NORFOLK, Va. — Author's note: The video above is on file from Nov. 16, 2021.
It’s been almost three weeks since controversial Old Dominion University professor Dr. Allyn Walker was placed on administrative leave, after saying the word “pedophile” shouldn’t be used to refer to people who are attracted to children.
The local chapter of the American Association of University Professors said they’re not happy with the way the university handled the situation.
The controversy around Walker centers around the argument in their book: not everyone who is attracted to children will abuse them.
In a 29-minute interview with the Prostasia Foundation, Walker said "Minor Attracted People" or "MAPS" should be used to describe people who are attracted to children, but aren't acting on that attraction.
"It’s less stigmatizing than other terms like 'pedophile.' A lot of people, when they hear the term 'pedophile,' they automatically assume that it means sex offender -- and it isn’t true, and it leads to a lot of misconceptions," Walker said in the interview.
Since the 54-second clip from that interview went viral on social media, both the university and Walker have issued statements on social media.
Walker said in part: "I want to be clear: child sexual abuse is morally wrong and an inexcusable crime. As an assistant professor of sociology and criminal justice, the goal of my research is to prevent crime."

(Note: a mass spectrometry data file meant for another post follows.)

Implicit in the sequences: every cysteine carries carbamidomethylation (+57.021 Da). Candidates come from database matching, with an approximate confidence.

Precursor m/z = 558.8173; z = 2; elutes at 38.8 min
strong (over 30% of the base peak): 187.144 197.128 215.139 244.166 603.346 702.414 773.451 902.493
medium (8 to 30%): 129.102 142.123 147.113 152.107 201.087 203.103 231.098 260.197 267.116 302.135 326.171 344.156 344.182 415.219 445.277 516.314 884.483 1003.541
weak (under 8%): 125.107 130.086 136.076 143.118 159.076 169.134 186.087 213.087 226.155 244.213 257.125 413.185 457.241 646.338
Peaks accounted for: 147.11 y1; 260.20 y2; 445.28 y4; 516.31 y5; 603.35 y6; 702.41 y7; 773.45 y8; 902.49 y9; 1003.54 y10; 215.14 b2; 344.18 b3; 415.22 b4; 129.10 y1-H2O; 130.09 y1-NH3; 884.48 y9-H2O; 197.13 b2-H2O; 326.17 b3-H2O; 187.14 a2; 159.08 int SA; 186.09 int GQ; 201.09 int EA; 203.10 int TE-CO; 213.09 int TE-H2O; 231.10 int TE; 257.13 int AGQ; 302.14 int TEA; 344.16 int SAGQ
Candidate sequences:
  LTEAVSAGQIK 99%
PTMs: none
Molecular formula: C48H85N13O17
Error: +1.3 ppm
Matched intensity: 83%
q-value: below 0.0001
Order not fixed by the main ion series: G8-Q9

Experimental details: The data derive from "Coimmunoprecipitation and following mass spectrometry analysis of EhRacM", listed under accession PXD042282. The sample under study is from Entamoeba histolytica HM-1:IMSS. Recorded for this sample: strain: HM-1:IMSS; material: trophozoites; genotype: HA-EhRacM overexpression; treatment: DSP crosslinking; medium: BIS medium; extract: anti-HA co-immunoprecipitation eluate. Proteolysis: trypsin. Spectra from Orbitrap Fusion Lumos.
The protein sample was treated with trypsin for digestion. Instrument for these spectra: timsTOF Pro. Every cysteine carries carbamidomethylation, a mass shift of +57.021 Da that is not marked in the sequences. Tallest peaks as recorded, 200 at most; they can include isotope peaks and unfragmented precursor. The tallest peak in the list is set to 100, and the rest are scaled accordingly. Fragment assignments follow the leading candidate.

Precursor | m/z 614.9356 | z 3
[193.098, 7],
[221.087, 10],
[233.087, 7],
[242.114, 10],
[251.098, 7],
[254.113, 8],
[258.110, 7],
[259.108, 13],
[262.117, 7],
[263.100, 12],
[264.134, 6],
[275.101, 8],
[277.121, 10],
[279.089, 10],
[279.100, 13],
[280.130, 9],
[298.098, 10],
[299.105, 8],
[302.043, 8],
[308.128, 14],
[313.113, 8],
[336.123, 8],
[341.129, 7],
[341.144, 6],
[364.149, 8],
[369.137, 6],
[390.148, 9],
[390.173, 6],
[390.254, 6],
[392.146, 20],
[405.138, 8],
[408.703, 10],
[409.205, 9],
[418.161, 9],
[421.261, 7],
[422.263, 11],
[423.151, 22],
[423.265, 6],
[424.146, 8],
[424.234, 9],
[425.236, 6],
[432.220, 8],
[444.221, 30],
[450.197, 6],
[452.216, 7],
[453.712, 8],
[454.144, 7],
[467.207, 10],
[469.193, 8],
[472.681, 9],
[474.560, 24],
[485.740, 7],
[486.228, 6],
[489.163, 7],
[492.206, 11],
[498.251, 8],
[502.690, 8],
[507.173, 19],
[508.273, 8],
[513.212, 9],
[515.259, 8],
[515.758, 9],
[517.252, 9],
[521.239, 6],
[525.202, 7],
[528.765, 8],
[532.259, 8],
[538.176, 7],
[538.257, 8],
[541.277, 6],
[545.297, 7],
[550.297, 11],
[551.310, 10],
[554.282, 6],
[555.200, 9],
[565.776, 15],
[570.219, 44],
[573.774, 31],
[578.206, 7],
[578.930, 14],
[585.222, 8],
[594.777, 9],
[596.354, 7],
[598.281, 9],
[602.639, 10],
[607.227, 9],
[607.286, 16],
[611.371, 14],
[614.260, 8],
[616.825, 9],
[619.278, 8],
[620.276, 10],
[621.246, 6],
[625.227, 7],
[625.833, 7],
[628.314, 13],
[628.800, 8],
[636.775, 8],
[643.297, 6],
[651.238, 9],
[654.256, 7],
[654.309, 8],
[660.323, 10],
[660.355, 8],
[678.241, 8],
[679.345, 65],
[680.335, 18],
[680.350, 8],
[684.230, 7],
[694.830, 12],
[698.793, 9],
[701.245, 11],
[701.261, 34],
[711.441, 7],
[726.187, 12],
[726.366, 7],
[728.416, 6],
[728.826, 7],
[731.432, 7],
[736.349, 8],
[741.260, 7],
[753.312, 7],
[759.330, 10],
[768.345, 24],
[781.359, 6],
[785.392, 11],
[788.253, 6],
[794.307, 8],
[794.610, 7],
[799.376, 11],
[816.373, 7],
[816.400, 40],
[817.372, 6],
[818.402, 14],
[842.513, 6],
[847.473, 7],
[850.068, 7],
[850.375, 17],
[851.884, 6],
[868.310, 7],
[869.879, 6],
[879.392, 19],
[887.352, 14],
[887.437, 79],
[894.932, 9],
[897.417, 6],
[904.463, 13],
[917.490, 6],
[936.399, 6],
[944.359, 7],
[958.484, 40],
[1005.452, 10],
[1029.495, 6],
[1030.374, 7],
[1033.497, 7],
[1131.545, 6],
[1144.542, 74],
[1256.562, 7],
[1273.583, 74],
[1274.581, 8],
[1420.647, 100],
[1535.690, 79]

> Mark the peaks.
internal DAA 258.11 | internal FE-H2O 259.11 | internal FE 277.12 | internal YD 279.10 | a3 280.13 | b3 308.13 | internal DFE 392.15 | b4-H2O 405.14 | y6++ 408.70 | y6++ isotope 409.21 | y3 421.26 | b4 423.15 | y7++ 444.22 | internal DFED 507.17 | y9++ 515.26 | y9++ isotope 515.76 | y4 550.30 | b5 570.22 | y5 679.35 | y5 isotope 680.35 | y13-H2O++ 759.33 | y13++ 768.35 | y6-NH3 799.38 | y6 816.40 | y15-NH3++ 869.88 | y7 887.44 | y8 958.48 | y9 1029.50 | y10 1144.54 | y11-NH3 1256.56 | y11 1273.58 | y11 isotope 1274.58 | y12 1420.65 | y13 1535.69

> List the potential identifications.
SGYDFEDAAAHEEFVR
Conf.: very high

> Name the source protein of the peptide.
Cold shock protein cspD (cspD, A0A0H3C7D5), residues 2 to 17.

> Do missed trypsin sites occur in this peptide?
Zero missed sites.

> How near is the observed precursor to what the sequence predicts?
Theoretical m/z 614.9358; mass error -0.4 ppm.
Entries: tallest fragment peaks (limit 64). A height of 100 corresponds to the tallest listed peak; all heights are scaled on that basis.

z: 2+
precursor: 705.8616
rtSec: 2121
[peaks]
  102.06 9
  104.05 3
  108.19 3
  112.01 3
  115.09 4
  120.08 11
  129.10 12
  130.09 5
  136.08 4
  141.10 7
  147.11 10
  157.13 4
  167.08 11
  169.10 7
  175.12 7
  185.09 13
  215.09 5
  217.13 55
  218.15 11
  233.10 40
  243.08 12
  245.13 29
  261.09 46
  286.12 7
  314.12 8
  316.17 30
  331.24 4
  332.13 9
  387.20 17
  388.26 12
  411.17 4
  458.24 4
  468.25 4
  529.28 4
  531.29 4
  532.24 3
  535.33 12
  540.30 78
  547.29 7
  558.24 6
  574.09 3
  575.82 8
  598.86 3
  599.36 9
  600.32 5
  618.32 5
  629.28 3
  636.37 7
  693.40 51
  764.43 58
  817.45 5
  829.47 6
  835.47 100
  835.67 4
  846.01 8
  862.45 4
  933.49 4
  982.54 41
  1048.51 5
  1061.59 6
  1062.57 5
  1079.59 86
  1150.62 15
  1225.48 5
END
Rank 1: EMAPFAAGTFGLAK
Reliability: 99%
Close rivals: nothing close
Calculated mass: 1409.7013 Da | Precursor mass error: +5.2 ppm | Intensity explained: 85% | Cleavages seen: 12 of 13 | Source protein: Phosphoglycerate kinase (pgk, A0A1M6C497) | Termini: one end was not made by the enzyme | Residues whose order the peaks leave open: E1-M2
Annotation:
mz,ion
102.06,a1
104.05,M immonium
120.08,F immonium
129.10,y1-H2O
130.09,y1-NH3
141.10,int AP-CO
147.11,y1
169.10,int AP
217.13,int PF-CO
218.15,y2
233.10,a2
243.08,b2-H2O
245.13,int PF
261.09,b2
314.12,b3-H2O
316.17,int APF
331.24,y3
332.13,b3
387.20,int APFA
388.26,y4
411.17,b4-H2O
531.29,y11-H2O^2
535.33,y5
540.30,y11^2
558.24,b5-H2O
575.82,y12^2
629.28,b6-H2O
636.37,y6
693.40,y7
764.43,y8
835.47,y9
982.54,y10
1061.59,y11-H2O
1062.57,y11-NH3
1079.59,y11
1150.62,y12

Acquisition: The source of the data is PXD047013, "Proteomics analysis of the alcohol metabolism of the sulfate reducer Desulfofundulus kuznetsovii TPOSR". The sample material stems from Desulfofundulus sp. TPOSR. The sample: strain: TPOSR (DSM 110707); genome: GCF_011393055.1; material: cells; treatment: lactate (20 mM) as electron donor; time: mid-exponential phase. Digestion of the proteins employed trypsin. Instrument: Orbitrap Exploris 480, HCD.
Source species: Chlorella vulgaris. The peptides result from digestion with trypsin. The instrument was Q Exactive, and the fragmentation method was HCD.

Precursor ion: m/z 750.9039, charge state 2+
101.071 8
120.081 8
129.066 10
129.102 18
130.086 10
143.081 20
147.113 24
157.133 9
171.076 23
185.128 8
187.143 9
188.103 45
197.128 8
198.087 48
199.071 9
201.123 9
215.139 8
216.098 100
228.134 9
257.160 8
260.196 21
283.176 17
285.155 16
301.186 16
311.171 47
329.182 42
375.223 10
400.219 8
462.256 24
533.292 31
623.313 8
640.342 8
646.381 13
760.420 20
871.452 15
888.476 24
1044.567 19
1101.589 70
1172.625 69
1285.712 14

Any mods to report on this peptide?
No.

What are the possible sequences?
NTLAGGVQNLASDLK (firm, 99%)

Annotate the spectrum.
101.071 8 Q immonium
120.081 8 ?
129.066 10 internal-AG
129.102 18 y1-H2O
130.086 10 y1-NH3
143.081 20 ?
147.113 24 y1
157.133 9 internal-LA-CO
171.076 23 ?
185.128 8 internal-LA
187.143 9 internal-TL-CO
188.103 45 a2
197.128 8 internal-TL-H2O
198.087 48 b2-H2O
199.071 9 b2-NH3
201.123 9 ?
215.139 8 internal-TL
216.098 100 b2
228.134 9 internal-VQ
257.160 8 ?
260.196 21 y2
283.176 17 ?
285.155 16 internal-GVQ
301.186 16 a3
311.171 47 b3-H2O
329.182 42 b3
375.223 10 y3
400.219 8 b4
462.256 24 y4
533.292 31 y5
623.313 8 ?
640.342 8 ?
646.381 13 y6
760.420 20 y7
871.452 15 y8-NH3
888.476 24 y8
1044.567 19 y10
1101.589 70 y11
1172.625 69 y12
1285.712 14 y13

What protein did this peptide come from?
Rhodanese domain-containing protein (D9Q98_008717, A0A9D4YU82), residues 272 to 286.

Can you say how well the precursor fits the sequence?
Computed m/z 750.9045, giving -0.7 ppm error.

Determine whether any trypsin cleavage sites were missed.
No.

The University said "An academic community plays a valuable role in the quest for knowledge. A vital part of this is being willing to consider scientific and other empirical data that may involve controversial issues and perspectives..."
Walker will be on administrative leave until their contract expires in May of next year.
The ODU chapter of the American Association of University Professors said this situation didn't unfold how it should have.
They wrote in a letter that the university needs to work on communication, due process and protections of academic freedom.
The local chapter wants to work with the university to ensure faculty are fairly protected from media and public outrage. They said faculty should not be placed on leave just because the public doesn’t understand their research.
"The administration should serve as the protective barrier between faculty, their research, and the public; faculty and administration need to work as one body to counter uninformed outrage, mischaracterization, and misled notions of academic freedom," the letter reads.
They go on to say, when Walker’s work was published over the summer, the university was given a memo that detailed how the book could be misconstrued and provided talking points to refute any misconceptions.
The chapter said those talking points were not used once Walker's interview clip gained traction on social media.
The AAUP’s ODU Chapter President, Dr. Daniel Richards, said the organization stands in solidarity with Walker and is working with university administration to "ensure that faculty in the future are protected against mischaracterization of our research and that social media reactions and threats do not have the power to quickly nullify one of the core principles of American higher education: the freedom to research challenging topics for the betterment of society."
Richards went on to say Walker's work is part of a larger movement in their field, to try and reframe child sexual abuse as a preventable public health problem.
In November, Old Dominion University said Walker’s administrative leave was motivated by the school's obligation to maintain a safe and conducive learning environment.